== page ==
Japan 7-Eleven stores ban porn magazines in lead-up to Rugby World Cup and 2020 Olympics

Japan 7-Eleven stores ban porn magazines in lead-up to Rugby World Cup and 2020 Olympics

It’s common for countries to clean streets or find accommodation for the homeless ahead of hosting big events, but Japan is cleaning up the porn that lurks on each street corner before sports fans stream in to the country.

Convenience stores are preparing to stop selling pornographic magazines to boost the country’s image ahead of the Rugby World Cup which kicks off in September and the 2020 Tokyo Olympics.

Industry leader 7-Eleven said on Tuesday it would phase out sales of “adult” magazines by the end of August after its rival chain Lawson announced a similar plan on Monday.

The decisions came as Japan’s ubiquitous convenience stores serve more women and families with young children, as well as waves of tourists visiting the country in record numbers.

In Japan, the 24-hour stores do more than sell cigarettes and slushies. They also act as post offices, sell concert tickets and warm meals.

But tourists are often also surprised by the library of porn lurking on the shelves.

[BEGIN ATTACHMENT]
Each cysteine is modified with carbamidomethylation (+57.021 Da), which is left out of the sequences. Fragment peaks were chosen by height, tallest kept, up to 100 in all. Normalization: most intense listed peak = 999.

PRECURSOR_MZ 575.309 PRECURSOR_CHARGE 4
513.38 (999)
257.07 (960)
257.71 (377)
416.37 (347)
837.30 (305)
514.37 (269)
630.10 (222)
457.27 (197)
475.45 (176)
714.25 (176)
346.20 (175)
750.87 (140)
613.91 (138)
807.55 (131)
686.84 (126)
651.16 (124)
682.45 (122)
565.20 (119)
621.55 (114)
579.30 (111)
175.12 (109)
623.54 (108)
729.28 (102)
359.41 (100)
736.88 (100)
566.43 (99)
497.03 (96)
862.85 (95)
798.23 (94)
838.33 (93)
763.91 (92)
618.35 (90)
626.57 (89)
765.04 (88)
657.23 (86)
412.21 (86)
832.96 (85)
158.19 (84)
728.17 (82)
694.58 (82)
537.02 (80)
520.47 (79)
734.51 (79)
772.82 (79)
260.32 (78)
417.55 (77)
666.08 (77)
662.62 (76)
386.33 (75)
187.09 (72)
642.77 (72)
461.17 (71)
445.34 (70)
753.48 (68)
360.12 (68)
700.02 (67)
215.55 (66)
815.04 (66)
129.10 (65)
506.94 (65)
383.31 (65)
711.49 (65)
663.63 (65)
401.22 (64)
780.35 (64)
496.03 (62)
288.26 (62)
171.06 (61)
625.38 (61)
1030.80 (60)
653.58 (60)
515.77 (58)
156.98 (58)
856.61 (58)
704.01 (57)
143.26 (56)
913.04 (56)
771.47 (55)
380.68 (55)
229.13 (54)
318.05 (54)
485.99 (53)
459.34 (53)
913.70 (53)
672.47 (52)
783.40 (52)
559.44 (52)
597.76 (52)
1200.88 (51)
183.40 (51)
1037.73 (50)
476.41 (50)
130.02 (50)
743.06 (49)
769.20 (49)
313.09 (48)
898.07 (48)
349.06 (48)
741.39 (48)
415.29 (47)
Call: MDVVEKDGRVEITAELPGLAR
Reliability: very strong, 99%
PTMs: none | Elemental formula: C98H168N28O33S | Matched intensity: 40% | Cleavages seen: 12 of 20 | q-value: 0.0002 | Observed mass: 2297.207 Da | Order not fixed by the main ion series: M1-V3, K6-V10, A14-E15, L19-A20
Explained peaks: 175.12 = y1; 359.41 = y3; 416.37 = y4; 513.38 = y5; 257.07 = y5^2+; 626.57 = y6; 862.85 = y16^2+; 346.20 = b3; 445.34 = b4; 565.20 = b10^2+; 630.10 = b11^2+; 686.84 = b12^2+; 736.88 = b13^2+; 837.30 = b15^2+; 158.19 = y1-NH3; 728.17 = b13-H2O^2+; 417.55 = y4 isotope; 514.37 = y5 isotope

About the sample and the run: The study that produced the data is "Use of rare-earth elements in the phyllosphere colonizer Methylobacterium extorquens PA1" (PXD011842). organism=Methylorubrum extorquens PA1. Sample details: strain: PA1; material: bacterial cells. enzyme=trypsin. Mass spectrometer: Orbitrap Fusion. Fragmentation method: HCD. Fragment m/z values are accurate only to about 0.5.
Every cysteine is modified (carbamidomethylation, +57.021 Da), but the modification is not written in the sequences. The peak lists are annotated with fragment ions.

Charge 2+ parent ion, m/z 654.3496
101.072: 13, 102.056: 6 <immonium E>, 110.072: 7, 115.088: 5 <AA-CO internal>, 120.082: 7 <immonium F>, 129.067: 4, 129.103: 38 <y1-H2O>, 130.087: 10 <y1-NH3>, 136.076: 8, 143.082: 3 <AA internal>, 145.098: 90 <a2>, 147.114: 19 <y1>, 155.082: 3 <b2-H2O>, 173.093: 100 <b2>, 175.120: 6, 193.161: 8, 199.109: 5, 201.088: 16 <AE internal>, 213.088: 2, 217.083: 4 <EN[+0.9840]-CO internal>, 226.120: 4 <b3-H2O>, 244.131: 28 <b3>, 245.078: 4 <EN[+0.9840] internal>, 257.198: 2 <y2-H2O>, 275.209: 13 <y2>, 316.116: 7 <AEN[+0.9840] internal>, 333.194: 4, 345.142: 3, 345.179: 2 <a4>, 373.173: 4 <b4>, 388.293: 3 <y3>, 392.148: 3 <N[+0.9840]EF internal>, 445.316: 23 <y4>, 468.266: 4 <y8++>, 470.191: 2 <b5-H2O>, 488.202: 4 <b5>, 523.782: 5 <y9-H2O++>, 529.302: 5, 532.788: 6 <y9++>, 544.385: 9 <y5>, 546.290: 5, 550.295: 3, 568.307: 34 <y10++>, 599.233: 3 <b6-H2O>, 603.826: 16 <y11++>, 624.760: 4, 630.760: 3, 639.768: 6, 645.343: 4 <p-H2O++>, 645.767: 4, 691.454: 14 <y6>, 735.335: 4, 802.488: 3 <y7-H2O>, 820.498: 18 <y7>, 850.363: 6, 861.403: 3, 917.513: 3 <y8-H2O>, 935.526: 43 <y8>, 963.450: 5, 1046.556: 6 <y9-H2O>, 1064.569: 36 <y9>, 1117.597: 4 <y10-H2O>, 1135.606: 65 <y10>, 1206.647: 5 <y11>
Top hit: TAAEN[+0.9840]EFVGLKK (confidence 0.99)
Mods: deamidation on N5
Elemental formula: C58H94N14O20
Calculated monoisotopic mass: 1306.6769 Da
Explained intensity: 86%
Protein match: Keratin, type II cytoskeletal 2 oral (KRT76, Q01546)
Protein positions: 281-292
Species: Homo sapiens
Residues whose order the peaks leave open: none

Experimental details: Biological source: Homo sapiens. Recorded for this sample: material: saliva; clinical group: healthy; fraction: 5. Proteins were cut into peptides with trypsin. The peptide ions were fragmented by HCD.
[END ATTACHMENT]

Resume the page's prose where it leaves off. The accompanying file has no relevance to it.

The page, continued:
The decision by the two major chains follows similar moves by smaller rivals, and “is aimed at avoiding giving a bad impression” to foreigners during the World Cup and Summer Olympics, Kyodo News said.

Seven & i Holdings, which runs 20,700 7-Eleven stores across Japan, including franchise outlets, said the decision was made after reviewing “various opinions”.

Some 5000 stores have never carried or have stopped selling porn, which accounts for less than one per cent of overall sales, said a company spokesman.

“We knew those sporting events are coming in the future, and those were among factors that we considered,” he told AFP, adding that it was not the only reason behind the decision.

Traditionally, customers at 7-Eleven mainly sought to buy things they could eat immediately, like boxed lunches.

— with AFP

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